We have plenty of advocates in the civilian sector that want to help us succeed in small business, and most of them that I’ve spoken with over the years agree that we, collectively, have what it takes. Case in point #1: a colleague of mine that works for the Small Business Development Center system has worked with hundreds of clients and reviewed countless business plans. When advising prospective entrepreneurs, he doles out his own words of advice, such as those in an earlier post we titled, “Six Tips to a Top-Shelf Business Plan” (https://militaryconnection.com/blog/top-shelf-business-plan/). When business planning, he recommends beginning with the end in mind, being wary of search engine results, being specific in your statement of purpose, and backing up your plan with robust action. Keep in mind that, as far as business plans go, there is no magic format or layout, and research is the key to a solid plan.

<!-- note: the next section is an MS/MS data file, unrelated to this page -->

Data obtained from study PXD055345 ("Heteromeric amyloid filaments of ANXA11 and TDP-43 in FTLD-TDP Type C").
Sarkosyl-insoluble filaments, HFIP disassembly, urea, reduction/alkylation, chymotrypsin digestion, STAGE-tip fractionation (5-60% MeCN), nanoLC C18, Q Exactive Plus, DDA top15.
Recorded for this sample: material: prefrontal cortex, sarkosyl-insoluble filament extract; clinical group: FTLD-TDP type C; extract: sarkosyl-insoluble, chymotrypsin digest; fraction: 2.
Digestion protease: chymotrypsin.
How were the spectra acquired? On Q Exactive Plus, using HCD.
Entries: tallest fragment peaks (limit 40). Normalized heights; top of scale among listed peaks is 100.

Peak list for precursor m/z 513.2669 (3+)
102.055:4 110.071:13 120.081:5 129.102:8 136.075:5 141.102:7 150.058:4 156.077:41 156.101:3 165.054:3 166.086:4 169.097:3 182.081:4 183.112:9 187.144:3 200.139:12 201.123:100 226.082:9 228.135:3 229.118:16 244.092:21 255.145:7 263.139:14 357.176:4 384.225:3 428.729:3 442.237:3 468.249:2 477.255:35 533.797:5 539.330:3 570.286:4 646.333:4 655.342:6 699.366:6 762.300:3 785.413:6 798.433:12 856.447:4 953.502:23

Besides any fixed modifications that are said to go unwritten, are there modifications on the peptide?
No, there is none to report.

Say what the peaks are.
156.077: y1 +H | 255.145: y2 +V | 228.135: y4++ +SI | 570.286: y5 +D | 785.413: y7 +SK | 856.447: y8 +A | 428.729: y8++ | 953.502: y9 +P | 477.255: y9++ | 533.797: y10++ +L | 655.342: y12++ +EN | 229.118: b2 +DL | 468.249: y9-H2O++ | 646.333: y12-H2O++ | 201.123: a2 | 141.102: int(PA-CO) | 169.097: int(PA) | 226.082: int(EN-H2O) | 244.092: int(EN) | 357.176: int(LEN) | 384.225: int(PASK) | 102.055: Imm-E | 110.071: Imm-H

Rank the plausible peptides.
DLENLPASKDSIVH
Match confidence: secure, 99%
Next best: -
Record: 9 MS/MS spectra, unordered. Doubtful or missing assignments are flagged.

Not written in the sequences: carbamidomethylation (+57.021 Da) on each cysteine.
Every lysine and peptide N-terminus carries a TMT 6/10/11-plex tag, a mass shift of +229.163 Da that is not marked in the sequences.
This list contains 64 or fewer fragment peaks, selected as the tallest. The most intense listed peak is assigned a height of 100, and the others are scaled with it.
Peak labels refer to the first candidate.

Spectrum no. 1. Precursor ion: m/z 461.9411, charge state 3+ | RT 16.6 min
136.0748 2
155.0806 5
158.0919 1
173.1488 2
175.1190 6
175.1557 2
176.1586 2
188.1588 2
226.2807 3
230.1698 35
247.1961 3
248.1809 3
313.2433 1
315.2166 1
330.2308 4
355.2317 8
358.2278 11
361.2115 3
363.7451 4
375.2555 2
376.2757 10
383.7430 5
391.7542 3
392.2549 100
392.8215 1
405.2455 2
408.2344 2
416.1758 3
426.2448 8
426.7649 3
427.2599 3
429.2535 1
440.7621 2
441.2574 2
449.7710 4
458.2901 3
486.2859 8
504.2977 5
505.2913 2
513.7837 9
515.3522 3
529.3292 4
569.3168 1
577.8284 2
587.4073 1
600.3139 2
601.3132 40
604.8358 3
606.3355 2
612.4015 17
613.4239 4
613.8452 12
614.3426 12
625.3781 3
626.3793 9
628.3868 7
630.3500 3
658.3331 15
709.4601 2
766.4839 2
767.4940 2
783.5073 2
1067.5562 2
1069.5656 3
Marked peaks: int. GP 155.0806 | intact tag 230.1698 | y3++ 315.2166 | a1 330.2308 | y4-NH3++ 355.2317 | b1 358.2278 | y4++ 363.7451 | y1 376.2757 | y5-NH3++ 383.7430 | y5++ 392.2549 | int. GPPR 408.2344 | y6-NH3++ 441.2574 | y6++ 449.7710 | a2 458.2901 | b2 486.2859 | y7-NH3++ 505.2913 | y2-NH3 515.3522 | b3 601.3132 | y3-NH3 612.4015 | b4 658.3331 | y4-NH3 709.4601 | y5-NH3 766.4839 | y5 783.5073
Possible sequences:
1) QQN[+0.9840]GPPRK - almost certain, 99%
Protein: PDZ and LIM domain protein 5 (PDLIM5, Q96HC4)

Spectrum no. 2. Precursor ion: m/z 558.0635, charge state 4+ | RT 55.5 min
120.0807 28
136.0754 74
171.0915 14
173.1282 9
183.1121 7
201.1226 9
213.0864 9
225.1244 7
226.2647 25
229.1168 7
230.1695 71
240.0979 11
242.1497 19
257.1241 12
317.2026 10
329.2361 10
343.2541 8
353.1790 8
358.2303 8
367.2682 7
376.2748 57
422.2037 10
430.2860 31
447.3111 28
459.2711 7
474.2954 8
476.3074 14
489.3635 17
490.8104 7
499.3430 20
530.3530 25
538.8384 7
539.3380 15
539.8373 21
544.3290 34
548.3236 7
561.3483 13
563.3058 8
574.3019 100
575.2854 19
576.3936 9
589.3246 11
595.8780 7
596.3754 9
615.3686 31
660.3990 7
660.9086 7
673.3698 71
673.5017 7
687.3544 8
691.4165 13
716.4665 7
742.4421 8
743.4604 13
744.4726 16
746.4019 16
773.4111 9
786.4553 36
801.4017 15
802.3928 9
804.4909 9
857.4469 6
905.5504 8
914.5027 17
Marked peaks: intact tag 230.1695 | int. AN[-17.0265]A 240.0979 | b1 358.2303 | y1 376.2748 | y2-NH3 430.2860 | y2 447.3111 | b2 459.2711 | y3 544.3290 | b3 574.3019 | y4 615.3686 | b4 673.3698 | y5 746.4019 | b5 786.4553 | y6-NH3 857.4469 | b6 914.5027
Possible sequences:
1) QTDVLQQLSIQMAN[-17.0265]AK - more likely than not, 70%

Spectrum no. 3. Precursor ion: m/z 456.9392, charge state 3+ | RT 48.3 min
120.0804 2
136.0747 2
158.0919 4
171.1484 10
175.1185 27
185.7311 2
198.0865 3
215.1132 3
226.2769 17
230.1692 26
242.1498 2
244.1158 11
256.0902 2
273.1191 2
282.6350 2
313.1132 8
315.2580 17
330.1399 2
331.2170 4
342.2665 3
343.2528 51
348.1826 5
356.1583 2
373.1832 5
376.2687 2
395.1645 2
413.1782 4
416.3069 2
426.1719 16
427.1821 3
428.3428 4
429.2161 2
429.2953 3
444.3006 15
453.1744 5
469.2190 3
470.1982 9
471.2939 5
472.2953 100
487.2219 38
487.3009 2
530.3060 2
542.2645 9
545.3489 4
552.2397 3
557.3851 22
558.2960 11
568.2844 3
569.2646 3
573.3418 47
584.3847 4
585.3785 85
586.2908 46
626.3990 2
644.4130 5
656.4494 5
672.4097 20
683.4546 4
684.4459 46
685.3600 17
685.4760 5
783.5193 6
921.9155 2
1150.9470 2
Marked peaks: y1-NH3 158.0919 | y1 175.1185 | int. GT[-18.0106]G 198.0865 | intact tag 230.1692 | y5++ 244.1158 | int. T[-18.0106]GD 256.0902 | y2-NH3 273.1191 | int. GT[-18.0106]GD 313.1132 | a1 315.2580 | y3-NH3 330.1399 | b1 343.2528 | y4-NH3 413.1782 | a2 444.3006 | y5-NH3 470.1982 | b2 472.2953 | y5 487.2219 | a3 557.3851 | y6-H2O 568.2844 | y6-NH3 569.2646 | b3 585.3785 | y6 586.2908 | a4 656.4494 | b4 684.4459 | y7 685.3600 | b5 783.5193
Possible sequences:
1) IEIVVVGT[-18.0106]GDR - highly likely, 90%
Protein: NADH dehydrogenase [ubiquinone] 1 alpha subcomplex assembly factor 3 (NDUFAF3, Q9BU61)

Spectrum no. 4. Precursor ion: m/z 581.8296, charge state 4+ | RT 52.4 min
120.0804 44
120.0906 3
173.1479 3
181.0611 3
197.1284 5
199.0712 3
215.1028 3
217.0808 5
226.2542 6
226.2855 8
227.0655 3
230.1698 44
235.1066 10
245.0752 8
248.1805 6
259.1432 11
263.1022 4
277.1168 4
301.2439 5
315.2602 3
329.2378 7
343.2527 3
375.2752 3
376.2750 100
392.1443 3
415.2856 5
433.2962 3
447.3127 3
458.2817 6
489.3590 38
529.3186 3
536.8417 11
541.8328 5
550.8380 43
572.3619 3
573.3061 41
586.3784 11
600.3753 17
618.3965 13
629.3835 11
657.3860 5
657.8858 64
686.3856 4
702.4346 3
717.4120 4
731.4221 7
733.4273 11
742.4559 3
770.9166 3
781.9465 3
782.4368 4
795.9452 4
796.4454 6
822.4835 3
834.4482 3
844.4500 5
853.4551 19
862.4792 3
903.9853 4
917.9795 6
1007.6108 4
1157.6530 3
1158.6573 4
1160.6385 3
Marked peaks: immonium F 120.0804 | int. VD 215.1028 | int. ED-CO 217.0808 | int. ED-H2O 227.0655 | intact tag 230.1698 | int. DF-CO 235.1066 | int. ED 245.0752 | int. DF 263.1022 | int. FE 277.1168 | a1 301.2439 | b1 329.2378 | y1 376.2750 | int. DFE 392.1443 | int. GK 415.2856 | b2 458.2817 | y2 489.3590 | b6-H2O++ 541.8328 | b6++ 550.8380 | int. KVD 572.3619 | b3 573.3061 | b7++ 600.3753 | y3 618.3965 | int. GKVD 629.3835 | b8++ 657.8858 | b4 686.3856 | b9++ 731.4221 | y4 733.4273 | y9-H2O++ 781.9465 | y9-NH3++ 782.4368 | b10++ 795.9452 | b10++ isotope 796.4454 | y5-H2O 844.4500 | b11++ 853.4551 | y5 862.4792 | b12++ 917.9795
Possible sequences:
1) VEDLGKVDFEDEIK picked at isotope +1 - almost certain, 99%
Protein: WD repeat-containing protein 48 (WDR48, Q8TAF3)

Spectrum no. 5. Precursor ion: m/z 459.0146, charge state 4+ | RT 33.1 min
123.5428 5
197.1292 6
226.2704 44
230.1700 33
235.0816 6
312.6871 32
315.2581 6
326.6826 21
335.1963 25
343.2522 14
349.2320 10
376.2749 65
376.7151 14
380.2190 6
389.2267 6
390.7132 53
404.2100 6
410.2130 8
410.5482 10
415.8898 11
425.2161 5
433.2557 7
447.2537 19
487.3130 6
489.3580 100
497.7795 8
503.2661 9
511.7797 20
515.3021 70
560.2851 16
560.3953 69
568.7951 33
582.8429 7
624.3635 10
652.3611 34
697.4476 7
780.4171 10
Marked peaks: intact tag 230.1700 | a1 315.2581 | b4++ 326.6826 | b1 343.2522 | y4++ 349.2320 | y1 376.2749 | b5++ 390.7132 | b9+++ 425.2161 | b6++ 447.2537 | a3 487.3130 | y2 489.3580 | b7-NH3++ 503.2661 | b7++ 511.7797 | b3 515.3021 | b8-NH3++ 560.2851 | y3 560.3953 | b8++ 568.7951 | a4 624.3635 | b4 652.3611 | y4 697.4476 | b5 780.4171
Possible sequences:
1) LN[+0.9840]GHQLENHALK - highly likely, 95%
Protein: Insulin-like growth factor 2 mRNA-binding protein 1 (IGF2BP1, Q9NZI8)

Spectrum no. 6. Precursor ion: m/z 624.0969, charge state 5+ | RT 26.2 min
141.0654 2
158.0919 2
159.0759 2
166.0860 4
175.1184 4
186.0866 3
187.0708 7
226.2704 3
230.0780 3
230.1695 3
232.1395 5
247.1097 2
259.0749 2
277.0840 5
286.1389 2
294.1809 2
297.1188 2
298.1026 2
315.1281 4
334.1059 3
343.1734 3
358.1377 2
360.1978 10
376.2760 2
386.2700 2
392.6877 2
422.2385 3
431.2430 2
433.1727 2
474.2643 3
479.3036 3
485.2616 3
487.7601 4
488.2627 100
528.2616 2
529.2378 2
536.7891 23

Case in point #2: a franchise consultant I know, one that regularly presents at transition workshops, tells me that there’s a general consensus among the franchise industry that Veterans make great franchisees (in other words, as small business owners). In an article found on our blog at https://militaryconnection.com/blog/vets-make-good-franchisees/, he offers up his take on why U.S. Census Bureau data suggests that approximately 2.5 million businesses – nearly 9.1% – are Veteran-owned, and why nearly one in seven U.S. franchises is owned by a Veteran. He touches on how proper planning is the foundation for so many other success factors that franchisors seek: quality training, risk management, discipline, and the ability to work under pressure. I second that assessment, and add a few more of my own tips for the ‘would-be’ entrepreneur…things that become second nature with constant and consistent planning.

What are those extra tips that might help you plan your next business venture, you ask? Well, they include defining success (success isn’t always measured in dollars and cents, but without spending time and energy in the planning process, that may be hard to nail down; figuring out your comfort level with risk (with proper planning, you can identify where your risk lies and determine the best way to mitigate that risk); building your team (as in, surrounding yourself with good people…professionals who have skillsets that you don’t (but need); and managing your brand (be your own brand ambassador for your small business…clean up your online image if you need to, then walk the walk.)